Winnie Foster - She is a wonderful little ten-year-old girl who changes and grows up over the first week of August in the year 1880. She is just beginning that stage of her life where she will try to assert her independence and face the world on her own terms. She decides to break her parents’ rule and go into the wood they own across the road. There she discovers Jesse Tuck and the spring of immortality that he begs her not to drink. She comes to know him and his family over two or three days time and learns to love them while they come to love her as well.
The Man in the Yellow Suit forces all of them to stand up against evil and save the world from a fate worse than death – immortality. She makes choices that are in some minds morally wrong, but knows that she must do the right thing no matter the consequences. She learns valuable lessons about the cycle of life and the beauty of living as well as dying. She choose the normal cycle and gives up her love for Jesse for reasons the reader will never know. However, in the end, like Angus Tuck, we must salute her for what she willingly did to save his family and mankind and the choice she made to fulfill her own life cycle.
Mae Tuck - She is the mother of the immortal family and sincerely loves Winnie. Like her husband, she is sad that she will never die, but unlike him she accepts her fate and moves on to live forever in the best way she knows how. She is very different from Winnie’s mother who is always impeccably dressed with a tidy clean house. Mae is a deplorable housekeeper and she wears peculiar clothes, but she is just as loving and compassionate as Mrs. Foster. She is also much stronger than Mrs. Foster, because she willingly kills a man not only to protect Winnie, but also to protect the world. In the end, she’s sad that Winnie chose life with death rather than Jesse, but she is also realistic and moves on.
Angus Tuck - He is the one who is most affected by his immortality. He dreams often that he and his family are in heaven and have lived their lives, rather than being alive forever and impervious to harm. He envies the Man in the yellow Suit, because he has been able to die and he tells Winnie that he would give anything to be mortal. However, he is a good man who goes on with his existence, looking for meaning in what he does, and making sure that no one ever drinks from the spring.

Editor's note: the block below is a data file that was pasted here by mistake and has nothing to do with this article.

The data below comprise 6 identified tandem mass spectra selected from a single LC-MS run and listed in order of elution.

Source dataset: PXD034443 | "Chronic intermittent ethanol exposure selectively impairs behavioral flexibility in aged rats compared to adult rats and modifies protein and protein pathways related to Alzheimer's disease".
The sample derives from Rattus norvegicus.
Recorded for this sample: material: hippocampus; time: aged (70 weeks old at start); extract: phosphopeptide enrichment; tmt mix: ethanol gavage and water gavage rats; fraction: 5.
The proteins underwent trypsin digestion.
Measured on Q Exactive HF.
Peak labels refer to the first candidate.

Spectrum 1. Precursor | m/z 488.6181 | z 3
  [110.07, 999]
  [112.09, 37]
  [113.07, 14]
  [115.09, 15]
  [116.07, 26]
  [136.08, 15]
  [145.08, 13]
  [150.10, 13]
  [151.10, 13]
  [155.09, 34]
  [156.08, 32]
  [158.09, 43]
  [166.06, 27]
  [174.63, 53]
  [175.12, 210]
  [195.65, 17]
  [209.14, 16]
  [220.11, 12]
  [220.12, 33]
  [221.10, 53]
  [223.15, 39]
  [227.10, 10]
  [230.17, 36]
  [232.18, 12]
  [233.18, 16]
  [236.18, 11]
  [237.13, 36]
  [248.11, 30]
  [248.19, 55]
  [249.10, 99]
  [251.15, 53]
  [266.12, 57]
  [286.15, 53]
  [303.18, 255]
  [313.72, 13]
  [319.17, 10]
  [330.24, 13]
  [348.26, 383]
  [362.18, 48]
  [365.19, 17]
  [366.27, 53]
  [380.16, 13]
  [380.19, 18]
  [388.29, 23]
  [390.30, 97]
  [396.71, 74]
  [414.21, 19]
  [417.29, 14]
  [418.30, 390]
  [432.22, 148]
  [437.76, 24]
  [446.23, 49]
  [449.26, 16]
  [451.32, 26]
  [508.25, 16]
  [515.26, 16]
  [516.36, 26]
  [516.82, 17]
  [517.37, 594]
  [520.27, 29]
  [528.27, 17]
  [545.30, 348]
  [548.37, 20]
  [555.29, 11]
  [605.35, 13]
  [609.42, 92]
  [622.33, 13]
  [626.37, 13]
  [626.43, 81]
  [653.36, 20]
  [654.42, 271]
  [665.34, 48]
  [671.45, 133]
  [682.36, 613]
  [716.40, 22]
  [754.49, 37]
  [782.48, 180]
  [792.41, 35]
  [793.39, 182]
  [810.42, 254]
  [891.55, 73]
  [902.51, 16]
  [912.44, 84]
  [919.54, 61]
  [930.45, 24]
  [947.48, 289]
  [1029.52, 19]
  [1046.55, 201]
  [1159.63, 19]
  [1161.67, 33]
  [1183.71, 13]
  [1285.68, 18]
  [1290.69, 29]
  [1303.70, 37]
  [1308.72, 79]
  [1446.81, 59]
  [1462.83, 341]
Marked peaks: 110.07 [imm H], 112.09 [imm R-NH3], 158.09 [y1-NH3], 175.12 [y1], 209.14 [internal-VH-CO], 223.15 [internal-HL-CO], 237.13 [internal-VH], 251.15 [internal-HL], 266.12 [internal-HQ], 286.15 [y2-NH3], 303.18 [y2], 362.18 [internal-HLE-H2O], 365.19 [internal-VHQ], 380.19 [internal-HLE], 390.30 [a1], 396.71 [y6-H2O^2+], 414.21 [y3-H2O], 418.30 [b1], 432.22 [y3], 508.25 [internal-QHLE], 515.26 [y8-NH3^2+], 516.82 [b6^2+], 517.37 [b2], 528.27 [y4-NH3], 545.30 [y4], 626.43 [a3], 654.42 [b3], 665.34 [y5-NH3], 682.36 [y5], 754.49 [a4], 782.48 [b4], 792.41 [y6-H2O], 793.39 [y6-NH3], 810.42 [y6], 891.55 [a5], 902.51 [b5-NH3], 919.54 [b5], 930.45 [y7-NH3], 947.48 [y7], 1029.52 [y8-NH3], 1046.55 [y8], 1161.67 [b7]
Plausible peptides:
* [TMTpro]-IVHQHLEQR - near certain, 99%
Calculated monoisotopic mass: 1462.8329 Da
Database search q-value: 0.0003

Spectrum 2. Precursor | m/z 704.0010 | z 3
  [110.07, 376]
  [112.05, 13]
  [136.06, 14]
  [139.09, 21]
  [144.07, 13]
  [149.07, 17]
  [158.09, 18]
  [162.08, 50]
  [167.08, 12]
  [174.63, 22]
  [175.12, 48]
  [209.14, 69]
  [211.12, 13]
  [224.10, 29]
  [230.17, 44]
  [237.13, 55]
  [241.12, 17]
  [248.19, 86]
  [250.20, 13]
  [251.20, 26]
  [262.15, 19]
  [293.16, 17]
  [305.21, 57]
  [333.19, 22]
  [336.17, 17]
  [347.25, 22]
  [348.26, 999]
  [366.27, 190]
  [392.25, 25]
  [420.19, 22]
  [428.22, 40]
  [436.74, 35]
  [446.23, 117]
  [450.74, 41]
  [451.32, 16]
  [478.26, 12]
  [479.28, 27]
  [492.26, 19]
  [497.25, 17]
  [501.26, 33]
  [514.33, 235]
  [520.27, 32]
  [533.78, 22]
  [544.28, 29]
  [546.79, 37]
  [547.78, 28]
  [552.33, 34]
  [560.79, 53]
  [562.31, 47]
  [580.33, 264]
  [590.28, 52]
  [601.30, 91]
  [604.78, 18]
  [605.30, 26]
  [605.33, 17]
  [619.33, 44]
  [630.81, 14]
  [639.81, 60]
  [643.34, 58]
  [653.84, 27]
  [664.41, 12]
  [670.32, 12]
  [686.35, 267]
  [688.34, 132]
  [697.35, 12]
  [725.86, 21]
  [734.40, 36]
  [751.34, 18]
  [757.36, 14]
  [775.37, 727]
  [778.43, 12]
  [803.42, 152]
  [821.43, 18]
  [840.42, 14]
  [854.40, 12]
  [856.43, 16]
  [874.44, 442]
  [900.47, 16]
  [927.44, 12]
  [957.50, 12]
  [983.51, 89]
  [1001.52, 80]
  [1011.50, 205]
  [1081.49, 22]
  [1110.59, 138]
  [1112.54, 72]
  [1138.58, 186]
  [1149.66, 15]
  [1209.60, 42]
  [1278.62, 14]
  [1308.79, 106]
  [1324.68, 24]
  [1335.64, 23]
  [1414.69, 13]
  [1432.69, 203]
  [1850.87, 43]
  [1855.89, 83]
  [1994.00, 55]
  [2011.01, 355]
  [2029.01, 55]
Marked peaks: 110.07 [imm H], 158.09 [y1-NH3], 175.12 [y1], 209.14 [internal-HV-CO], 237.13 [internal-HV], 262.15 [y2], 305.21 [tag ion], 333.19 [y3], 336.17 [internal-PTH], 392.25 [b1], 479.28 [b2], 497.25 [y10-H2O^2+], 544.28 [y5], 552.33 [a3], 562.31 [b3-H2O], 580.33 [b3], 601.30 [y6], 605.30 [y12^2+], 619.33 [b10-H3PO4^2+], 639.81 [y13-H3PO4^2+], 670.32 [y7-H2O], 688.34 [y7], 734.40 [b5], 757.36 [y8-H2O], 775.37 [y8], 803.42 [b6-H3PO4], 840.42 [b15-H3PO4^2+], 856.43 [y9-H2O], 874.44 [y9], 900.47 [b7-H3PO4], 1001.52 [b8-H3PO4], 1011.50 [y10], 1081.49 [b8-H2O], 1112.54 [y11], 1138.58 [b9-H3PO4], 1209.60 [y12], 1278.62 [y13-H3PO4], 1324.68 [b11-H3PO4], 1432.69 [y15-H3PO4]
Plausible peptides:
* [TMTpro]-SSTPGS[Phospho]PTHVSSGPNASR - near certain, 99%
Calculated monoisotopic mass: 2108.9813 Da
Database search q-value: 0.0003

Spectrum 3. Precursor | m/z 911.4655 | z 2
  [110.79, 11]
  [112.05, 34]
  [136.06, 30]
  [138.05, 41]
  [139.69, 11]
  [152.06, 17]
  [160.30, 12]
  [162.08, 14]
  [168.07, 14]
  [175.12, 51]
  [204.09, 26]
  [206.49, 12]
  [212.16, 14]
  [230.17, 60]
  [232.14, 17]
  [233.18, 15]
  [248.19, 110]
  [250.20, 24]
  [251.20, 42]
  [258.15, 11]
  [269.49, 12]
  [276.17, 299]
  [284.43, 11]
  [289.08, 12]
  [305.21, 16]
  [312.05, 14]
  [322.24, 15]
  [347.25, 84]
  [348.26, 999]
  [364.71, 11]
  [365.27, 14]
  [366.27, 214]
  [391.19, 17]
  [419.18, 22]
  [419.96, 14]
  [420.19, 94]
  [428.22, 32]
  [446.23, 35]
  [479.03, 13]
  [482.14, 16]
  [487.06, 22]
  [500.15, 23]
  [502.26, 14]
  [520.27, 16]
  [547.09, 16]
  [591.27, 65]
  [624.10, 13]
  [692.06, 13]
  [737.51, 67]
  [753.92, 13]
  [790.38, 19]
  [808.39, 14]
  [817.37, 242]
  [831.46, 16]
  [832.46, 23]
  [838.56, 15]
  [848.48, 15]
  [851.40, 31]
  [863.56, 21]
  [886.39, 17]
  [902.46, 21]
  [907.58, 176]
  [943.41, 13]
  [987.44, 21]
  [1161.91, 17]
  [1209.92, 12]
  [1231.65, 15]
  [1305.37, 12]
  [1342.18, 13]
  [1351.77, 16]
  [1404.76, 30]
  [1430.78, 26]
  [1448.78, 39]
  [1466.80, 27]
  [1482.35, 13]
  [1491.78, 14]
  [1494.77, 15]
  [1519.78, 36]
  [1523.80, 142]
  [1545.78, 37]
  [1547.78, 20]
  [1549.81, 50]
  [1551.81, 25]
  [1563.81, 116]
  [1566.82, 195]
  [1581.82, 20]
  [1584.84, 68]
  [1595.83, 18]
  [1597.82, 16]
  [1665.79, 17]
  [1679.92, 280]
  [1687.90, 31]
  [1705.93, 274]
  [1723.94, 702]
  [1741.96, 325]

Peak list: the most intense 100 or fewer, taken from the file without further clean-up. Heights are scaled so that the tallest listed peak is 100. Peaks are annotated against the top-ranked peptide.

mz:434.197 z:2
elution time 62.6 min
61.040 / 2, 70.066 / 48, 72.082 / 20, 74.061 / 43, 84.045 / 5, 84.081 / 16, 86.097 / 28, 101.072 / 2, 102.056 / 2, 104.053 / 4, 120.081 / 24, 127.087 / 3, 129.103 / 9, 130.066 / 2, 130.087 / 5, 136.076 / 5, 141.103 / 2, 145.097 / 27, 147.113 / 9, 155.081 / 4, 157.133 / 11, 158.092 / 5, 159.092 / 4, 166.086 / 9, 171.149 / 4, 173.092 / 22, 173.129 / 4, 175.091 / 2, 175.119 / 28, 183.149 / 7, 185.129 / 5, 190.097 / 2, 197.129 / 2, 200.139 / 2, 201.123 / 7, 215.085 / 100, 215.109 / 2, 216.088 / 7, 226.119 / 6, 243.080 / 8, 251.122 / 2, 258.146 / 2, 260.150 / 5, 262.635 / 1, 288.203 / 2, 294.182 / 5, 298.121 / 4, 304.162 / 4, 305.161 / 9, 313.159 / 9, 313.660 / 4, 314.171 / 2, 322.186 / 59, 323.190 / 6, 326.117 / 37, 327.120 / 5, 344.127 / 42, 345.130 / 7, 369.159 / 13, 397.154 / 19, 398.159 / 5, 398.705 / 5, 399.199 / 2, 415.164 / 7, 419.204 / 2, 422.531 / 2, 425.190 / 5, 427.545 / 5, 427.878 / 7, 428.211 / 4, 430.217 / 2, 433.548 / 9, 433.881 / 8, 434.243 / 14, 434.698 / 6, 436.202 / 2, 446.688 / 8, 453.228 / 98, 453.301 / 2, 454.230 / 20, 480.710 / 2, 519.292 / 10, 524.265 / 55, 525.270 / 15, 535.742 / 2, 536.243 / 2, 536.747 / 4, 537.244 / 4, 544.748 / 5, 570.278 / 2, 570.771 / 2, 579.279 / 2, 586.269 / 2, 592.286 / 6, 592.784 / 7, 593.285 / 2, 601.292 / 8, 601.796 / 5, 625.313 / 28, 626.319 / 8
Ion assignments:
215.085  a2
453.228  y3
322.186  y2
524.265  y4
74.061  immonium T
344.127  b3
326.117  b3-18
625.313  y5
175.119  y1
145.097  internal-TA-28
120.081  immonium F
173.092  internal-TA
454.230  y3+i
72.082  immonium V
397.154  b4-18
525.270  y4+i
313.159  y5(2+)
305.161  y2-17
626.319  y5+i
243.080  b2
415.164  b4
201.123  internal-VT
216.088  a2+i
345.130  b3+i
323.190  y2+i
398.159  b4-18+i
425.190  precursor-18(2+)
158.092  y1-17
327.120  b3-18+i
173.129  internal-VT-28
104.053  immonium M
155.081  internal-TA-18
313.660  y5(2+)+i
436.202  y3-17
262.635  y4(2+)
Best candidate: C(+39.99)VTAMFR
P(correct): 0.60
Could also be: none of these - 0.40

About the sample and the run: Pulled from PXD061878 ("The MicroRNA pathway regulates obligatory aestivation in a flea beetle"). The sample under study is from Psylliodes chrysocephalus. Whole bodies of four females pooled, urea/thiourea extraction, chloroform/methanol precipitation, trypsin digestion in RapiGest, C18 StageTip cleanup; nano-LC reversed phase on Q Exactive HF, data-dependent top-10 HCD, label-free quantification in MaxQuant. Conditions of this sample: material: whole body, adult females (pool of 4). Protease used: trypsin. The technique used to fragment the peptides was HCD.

Miles Tuck - He is the oldest Tuck son and the one who is most levelheaded. He is a carpenter and a blacksmith and tells Winnie that he wants to find a way to do something important even though he is going to live forever and no one must know that. He had been married when he discovered his immortality and lost his wife, daughter, and son, when she went away from him in fear of witchcraft. He has never forgotten them, however, and often wishes his life had been different. Like his brother, he leaves home in search of his goals with the promise he’ll return to his family every ten years to reunite as a family.
Jesse Tuck - He is the youngest son and the one who is most impetuous. He travels around doing whatever moves him like working in the fields or in a saloon. He is the first of the Tucks that Winnie meets and he is the one with whom she falls in love. He keeps her from drinking the water knowing the consequences for which shows he is also deeply compassionate. But he leaves her a bottle of the water in hopes that when she turns seventeen, she’ll want to drink it and then be with him forever.
The Man in the Yellow Suit - He is the villain of the story and seems to be a character reminiscent of the devil. He is greedy and evil and would destroy the world for financial gain. He is deliberately nameless, because he represents all the evil of the world and his destruction by a relatively powerless group of people symbolizes the strength we all have to stand up for what is right. The yellow suit is a peculiar characteristic, no doubt implying that anyone who would destroy others for his own gain is nothing more than a coward and yellow is an appropriate color. His black hat, however, is the symbol of the “bad guy.” In the end, he isn’t strong enough to stand up against the goodness of the Tucks and Winnie.
The Toad - It is Winnie’s first friend and seems to be everywhere she is, which offers her comfort and hope. It is the main symbol in the motif of metamorphosis or change, and because it’s always with Winnie, it also symbolizes the metamorphosis that takes place in her over that first week in August, 1880. When she sacrifices the bottle of spring water to keep the Toad safe forever, it is representative of her desire to follow the natural cycle of life and her compassion for those she loves and the world itself.
The author begins with a prologue, which sets the theme and opens clues to the mystery, which will follow. She then follows with 25 chapters, which explore how Winnie Foster “runs away” from a stifling home life only to meet up with the Tucks, a family that accidentally, 87 years before, stumbled upon a spring, the waters of which guarantee eternal life.
In her experiences with the Tucks and the evil Man in the Yellow Suit, she grows, changes, and learns what life is really all about. This is followed by an Epilogue, which ties up all the loose ends of the story and leaves the reader with the feeling that she, too, has discovered the true meaning of life.